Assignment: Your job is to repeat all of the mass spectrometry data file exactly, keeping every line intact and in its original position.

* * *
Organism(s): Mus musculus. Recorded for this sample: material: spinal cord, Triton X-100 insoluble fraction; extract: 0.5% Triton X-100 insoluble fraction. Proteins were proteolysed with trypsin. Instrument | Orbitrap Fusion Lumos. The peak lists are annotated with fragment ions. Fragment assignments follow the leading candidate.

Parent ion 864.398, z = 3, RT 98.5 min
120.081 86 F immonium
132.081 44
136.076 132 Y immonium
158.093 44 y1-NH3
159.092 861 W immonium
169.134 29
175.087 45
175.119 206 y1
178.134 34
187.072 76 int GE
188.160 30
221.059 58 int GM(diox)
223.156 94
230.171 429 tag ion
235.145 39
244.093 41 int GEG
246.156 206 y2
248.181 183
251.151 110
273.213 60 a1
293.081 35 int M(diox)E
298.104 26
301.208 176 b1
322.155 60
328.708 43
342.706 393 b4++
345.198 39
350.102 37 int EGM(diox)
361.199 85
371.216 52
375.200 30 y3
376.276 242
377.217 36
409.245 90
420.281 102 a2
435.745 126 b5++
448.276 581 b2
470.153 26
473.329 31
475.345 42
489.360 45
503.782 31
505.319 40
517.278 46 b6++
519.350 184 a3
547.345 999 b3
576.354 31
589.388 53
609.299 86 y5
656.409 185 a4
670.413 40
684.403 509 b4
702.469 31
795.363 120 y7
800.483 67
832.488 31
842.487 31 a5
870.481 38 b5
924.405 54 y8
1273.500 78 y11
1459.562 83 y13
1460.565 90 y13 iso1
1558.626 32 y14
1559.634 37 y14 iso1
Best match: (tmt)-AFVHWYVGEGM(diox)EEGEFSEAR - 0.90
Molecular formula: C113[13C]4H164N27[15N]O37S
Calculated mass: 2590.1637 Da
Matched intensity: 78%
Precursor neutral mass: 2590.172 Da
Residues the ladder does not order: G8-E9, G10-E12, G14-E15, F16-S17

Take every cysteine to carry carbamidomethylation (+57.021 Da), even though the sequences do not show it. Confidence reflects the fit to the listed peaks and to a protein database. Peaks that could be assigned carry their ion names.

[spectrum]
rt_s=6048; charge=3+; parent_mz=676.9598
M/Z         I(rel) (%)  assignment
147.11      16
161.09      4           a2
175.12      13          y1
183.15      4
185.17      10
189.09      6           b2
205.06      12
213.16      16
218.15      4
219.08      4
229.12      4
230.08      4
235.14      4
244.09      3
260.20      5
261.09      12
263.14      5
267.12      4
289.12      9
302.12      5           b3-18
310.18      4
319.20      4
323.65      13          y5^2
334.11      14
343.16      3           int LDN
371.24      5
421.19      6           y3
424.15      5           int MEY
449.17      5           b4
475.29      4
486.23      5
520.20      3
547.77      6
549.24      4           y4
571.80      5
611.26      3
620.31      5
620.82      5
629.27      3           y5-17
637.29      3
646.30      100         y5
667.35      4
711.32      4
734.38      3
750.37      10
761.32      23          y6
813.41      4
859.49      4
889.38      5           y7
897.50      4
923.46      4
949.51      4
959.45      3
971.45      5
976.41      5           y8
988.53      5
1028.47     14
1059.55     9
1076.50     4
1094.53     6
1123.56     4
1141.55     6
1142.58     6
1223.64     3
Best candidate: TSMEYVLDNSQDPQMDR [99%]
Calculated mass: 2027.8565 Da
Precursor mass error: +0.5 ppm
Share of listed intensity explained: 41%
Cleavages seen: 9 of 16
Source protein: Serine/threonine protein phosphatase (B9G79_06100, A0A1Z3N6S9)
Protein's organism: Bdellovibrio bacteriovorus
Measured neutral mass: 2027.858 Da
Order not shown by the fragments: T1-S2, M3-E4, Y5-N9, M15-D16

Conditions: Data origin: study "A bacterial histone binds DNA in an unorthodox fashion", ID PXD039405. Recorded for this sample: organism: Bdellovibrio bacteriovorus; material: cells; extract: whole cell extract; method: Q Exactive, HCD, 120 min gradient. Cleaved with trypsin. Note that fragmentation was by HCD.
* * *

Organism(s): Mus musculus. Recorded for this sample: material: spinal cord, Triton X-100 insoluble fraction; extract: 0.5% Triton X-100 insoluble fraction. Proteins were proteolysed with trypsin. Instrument | Orbitrap Fusion Lumos. The peak lists are annotated with fragment ions. Fragment assignments follow the leading candidate.

Parent ion 864.398, z = 3, RT 98.5 min
120.081 86 F immonium
132.081 44
136.076 132 Y immonium
158.093 44 y1-NH3
159.092 861 W immonium
169.134 29
175.087 45
175.119 206 y1
178.134 34
187.072 76 int GE
188.160 30
221.059 58 int GM(diox)
223.156 94
230.171 429 tag ion
235.145 39
244.093 41 int GEG
246.156 206 y2
248.181 183
251.151 110
273.213 60 a1
293.081 35 int M(diox)E
298.104 26
301.208 176 b1
322.155 60
328.708 43
342.706 393 b4++
345.198 39
350.102 37 int EGM(diox)
361.199 85
371.216 52
375.200 30 y3
376.276 242
377.217 36
409.245 90
420.281 102 a2
435.745 126 b5++
448.276 581 b2
470.153 26
473.329 31
475.345 42
489.360 45
503.782 31
505.319 40
517.278 46 b6++
519.350 184 a3
547.345 999 b3
576.354 31
589.388 53
609.299 86 y5
656.409 185 a4
670.413 40
684.403 509 b4
702.469 31
795.363 120 y7
800.483 67
832.488 31
842.487 31 a5
870.481 38 b5
924.405 54 y8
1273.500 78 y11
1459.562 83 y13
1460.565 90 y13 iso1
1558.626 32 y14
1559.634 37 y14 iso1
Best match: (tmt)-AFVHWYVGEGM(diox)EEGEFSEAR - 0.90
Molecular formula: C113[13C]4H164N27[15N]O37S
Calculated mass: 2590.1637 Da
Matched intensity: 78%
Precursor neutral mass: 2590.172 Da
Residues the ladder does not order: G8-E9, G10-E12, G14-E15, F16-S17

Take every cysteine to carry carbamidomethylation (+57.021 Da), even though the sequences do not show it. Confidence reflects the fit to the listed peaks and to a protein database. Peaks that could be assigned carry their ion names.

[spectrum]
rt_s=6048; charge=3+; parent_mz=676.9598
M/Z         I(rel) (%)  assignment
147.11      16
161.09      4           a2
175.12      13          y1
183.15      4
185.17      10
189.09      6           b2
205.06      12
213.16      16
218.15      4
219.08      4
229.12      4
230.08      4
235.14      4
244.09      3
260.20      5
261.09      12
263.14      5
267.12      4
289.12      9
302.12      5           b3-18
310.18      4
319.20      4
323.65      13          y5^2
334.11      14
343.16      3           int LDN
371.24      5
421.19      6           y3
424.15      5           int MEY
449.17      5           b4
475.29      4
486.23      5
520.20      3
547.77      6
549.24      4           y4
571.80      5
611.26      3
620.31      5
620.82      5
629.27      3           y5-17
637.29      3
646.30      100         y5
667.35      4
711.32      4
734.38      3
750.37      10
761.32      23          y6
813.41      4
859.49      4
889.38      5           y7
897.50      4
923.46      4
949.51      4
959.45      3
971.45      5
976.41      5           y8
988.53      5
1028.47     14
1059.55     9
1076.50     4
1094.53     6
1123.56     4
1141.55     6
1142.58     6
1223.64     3
Best candidate: TSMEYVLDNSQDPQMDR [99%]
Calculated mass: 2027.8565 Da
Precursor mass error: +0.5 ppm
Share of listed intensity explained: 41%
Cleavages seen: 9 of 16
Source protein: Serine/threonine protein phosphatase (B9G79_06100, A0A1Z3N6S9)
Protein's organism: Bdellovibrio bacteriovorus
Measured neutral mass: 2027.858 Da
Order not shown by the fragments: T1-S2, M3-E4, Y5-N9, M15-D16

Conditions: Data origin: study "A bacterial histone binds DNA in an unorthodox fashion", ID PXD039405. Recorded for this sample: organism: Bdellovibrio bacteriovorus; material: cells; extract: whole cell extract; method: Q Exactive, HCD, 120 min gradient. Cleaved with trypsin. Note that fragmentation was by HCD.